How well is Obamacare working, and will Ted Cruz or Donald Trump fix health care?

Obamacare Bronze plans: and don't forget the $6850 deductibles
Obamacare Bronze plans

Two stories, then we’ll see whether Trump or Cruz is more likely to repeal Obamacare.

The Daily Signal lists 4 problems with Obamacare:

  1. Rising Costs
  2. Higher Taxes
  3. Unstable Enrollment
  4. Hostility to Personal Liberty

Let’s look at the first two:

Rising Costs

Contrary to repeated administration promises, Obamacare has not only failed to lower costs, but has also imposed additional expenses on millions of already over-stretched individuals and families.

Premiums in the government created exchanges were an initially jolting experience for Americans who did not qualify for taxpayer subsidies, and it appears that in 2016 premium increases in the government’s health insurance exchanges will again hit enrollees in the double digit range.

When it comes to average job-based premiums, the Congressional Budget Office (CBO) says that they, too, are climbing, and will rise almost 60 percent between now and 2025. Deductibles in the Affordable Care Act exchanges have also jumped higher than officials anticipated, discouraging the purchase of the Obamacare coverage among the poor and the young.

[…]Today, based on CBO data, the net cost of Obamacare’s coverage provisions—subtracting the taxes and penalties—will amount to over $1.4 trillion over the next ten years.

Higher Taxes

Obama promised he would not raise taxes on the middle-class. But Congressional Budget Office data indicates that Obamacare’s numerous taxes, fees, and penalties will cost about $832 billion over the years 2016 – 2025. And middle-class Americans are going to be hit—directly and indirectly.

Even lower-income workers will get hit by Obamacare taxes, including the so-called Cadillac tax on expensive health plans offered by large firms, as well as the individual mandate tax penalty.

For 2016, that mandate tax penalty for a single adult is $695 and up to $2,085 for a family.

We also need to remember how many companies took their employees off of the full-time work week to keep them below the 30 hours, so that they wouldn’t have to buy them this expensive health care with all the new minimum coverages (drug addiction therapy coverage is mandatory now?) that raised the price of health care insurance premiums.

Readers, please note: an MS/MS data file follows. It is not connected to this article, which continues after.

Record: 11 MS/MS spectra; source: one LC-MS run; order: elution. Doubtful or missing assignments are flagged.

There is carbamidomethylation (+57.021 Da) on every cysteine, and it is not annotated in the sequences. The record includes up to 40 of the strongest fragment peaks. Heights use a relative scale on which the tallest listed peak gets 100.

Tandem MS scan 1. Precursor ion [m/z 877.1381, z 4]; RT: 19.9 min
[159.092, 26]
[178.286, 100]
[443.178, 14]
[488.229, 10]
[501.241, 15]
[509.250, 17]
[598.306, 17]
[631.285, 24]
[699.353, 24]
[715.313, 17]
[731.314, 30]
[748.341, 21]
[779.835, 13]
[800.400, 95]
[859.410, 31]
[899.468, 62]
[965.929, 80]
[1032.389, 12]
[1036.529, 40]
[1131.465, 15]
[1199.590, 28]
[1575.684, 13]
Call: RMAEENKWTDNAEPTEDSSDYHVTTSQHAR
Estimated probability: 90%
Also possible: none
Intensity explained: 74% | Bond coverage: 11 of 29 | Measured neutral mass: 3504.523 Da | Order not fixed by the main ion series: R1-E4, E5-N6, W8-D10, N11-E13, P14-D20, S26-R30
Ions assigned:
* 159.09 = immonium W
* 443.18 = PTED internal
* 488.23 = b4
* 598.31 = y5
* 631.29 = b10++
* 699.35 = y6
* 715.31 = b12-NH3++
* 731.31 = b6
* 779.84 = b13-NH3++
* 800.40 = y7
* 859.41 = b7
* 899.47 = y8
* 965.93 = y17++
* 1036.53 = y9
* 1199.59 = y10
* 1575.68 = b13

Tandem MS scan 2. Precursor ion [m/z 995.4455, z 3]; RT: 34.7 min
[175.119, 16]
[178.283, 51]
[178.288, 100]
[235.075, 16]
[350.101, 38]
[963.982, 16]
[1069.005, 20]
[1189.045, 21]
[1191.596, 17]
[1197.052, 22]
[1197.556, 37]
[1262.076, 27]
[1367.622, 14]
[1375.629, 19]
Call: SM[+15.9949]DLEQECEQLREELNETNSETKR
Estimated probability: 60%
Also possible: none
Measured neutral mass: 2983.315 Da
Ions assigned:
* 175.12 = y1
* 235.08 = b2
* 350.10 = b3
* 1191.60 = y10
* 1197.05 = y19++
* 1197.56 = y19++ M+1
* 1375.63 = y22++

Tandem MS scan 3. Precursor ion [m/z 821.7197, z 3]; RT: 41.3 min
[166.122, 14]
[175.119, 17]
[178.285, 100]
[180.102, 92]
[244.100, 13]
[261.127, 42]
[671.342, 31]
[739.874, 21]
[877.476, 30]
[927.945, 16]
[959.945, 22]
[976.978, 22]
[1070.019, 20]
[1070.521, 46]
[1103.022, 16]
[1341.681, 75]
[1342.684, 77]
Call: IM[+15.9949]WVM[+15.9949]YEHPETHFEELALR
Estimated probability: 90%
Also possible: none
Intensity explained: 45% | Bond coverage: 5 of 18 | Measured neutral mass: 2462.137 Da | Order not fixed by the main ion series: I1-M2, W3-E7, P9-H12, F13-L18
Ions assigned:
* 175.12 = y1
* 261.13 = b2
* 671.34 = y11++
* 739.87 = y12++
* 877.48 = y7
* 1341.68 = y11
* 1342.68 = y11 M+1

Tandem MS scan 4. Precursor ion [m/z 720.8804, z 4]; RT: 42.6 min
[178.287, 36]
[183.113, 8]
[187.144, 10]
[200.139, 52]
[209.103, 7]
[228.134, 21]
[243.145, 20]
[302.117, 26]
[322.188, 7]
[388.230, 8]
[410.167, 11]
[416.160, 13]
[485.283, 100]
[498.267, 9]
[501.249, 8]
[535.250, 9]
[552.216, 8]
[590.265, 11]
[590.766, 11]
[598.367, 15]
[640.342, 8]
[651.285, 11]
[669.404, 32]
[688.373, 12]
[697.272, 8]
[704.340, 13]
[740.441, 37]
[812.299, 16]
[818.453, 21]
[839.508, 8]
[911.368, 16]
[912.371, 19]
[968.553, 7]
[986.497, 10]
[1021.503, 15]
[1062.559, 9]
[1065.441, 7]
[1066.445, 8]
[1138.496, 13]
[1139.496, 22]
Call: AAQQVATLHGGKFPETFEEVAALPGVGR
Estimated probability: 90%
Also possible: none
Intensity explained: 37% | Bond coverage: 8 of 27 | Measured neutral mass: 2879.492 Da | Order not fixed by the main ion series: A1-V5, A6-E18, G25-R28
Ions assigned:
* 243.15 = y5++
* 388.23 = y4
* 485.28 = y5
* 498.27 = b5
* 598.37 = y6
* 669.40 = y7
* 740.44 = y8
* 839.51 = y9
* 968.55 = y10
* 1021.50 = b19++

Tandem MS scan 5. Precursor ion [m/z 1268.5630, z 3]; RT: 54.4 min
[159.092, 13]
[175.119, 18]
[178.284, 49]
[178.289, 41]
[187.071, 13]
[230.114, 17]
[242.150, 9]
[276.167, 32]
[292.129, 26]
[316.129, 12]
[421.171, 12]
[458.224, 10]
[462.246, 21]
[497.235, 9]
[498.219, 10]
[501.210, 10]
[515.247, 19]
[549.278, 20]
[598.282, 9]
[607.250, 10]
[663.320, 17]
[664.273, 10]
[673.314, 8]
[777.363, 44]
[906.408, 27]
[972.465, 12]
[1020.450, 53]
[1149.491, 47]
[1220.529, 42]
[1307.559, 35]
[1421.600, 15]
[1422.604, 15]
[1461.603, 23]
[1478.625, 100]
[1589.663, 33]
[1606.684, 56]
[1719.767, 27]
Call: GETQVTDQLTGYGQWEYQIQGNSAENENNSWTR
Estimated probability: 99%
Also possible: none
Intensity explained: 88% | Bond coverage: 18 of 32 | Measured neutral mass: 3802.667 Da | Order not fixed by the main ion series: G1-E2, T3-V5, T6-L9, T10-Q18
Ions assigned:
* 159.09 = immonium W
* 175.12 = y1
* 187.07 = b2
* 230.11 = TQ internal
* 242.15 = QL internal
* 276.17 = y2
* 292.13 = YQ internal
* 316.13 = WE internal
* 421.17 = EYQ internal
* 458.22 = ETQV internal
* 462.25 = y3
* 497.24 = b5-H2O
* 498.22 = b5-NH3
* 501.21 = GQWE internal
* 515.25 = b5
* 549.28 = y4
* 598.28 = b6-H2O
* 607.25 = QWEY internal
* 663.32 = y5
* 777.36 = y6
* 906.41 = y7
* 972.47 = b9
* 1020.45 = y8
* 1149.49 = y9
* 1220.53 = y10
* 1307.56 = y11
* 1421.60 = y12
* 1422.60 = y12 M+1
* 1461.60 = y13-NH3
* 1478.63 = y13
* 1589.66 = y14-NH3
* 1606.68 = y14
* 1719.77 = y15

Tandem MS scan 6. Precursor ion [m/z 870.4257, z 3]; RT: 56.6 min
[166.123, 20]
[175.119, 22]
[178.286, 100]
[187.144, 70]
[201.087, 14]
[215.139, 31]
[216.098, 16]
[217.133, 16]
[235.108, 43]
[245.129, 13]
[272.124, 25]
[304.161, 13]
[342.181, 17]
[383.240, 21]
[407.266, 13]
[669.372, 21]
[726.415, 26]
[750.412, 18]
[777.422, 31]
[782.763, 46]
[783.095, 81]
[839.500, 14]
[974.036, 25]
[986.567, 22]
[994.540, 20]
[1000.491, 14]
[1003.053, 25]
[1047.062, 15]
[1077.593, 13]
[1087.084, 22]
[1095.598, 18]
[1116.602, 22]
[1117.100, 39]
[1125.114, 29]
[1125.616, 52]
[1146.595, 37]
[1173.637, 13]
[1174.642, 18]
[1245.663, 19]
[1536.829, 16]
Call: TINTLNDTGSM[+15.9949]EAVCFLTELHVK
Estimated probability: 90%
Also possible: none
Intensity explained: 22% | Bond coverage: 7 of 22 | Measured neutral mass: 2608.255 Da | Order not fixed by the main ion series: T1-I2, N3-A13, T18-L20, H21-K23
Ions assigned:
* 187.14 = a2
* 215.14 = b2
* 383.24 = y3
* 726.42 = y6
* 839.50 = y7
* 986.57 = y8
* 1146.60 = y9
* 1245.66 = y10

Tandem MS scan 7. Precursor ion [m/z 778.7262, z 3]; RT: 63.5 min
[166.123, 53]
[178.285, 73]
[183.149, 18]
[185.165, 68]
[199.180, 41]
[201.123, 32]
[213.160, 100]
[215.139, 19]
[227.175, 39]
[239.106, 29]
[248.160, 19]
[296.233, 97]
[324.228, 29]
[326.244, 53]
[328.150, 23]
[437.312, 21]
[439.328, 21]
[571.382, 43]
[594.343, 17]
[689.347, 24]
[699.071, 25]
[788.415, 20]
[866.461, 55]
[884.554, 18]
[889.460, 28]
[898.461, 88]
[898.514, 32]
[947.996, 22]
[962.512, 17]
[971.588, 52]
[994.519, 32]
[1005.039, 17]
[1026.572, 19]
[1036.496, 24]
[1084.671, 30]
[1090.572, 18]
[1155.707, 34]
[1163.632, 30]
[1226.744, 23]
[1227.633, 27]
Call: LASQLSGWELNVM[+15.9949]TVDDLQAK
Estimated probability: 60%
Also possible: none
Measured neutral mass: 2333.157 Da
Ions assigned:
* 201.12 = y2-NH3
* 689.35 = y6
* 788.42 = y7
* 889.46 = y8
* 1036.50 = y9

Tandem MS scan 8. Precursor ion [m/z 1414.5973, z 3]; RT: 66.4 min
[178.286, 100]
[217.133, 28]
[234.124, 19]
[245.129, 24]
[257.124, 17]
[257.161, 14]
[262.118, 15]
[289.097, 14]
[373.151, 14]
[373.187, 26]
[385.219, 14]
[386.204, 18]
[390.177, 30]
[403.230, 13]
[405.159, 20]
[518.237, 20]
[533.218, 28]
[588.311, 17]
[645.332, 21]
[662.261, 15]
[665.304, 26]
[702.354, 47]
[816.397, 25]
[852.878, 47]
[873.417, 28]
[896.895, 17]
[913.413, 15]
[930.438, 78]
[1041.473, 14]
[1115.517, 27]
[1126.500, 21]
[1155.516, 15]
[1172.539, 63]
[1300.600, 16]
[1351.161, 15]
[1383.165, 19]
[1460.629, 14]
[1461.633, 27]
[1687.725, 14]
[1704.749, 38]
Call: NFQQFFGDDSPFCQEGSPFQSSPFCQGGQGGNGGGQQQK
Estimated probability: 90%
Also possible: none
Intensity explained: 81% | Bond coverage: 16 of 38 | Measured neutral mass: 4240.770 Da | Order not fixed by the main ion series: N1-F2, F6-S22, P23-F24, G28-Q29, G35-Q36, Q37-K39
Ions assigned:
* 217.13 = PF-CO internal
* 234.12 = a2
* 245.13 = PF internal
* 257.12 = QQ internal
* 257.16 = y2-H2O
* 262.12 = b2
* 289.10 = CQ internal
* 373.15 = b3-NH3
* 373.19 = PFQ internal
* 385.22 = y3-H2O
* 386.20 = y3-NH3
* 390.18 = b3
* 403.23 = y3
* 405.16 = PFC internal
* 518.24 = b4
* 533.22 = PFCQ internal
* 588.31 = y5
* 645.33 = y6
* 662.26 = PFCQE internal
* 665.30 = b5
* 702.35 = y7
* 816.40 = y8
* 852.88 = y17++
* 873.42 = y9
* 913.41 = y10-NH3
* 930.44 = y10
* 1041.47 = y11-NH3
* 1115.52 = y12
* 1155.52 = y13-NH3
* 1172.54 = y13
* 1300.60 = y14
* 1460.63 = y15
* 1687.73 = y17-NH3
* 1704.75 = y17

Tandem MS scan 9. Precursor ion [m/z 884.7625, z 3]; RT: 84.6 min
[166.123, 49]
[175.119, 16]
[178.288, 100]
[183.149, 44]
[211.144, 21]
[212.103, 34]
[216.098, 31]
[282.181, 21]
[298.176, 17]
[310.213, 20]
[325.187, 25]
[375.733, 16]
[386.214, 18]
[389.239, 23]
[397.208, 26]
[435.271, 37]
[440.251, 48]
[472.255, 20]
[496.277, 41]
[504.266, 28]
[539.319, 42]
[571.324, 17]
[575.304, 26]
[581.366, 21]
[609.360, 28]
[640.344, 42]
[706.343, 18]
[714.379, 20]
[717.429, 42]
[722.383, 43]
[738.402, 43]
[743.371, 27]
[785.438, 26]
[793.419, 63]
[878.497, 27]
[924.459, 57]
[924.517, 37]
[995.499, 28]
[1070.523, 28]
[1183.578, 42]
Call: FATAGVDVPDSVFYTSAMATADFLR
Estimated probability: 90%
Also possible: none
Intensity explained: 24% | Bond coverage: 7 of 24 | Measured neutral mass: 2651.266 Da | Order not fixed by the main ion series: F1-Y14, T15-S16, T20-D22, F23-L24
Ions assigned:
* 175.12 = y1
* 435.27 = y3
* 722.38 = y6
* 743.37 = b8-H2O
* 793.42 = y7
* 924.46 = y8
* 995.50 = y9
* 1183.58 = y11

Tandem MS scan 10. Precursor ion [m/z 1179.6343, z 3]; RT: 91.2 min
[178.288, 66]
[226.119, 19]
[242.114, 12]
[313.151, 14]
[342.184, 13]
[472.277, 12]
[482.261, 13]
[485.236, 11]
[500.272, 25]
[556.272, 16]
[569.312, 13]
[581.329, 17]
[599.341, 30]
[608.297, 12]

But there’s more than just more government spending, higher premiums, higher deductibles and higher tax penalties for those who opt out of the individual mandate. There’s also the regulation side of things. Doctors are now being regulated by the government to the point where they are dropping out of the field. And there are fewer people who want to become doctors, because of the regulations.

Primary care doctor shortage
Primary care doctor shortage

So, how do we fix it? Well, one person who will not fix it is Donald Trump. Trump isn’t aware of any of the problems with Obamacare – he wants to expand government control of health care. Make it cover more people, for more mandated coverages (toupees, wigs, Viagra, hair replacement surgery?)

When government pays for all the health care provisioning, we call that a single-payer system. And Trump is for it – that clip is from September 27, 2015. In the Fox News debate in August, he said that single payer health care “works in Canada“.

Do you think more government-control of health care will make things better? Look at how things are going in the single-payer system for our armed forces veterans in the VA single-payer system – they are dying while bureaucrats collect fat bonuses for concealing the waiting lists. Just as in Canada and the UK, the patients are dying on waiting lists while waiting for care. They pay into the Trump health care system their whole lives, then when they are old and of no use to the government, they are denied care and left to die.

Single-payer health care wait times in Canada
Single-payer health care wait times in Canada

How much do Canadians pay in taxes, in order to wait on waiting lists for the government to decide to give them health care?

This Toronto Sun article explains:

Canadians retain just 21% of their income after paying the taxman and covering the cost of necessities, according to a Fraser Institute study.

Taxes gobble up a whopping 42% of the average Canadian family’s income. About 37% of income goes to cover housing, food and clothing.

“We’ve found … that over the last five decades or so, the tax bill for the average Canadian family has grown dramatically,” said study coauthor Charles Lammam.

Well, what about Ted Cruz? Has he got any sort of plan for Obamacare and consumer-centered health care reform?

Ted Cruz

Yes, he’s going to repeal Obamacare on day one, and then work to replace it with this:

Main points:

Ted Cruz's health care plan: choice and competition
Ted Cruz’s health care plan: choice and competition

Cruz explains it himself here: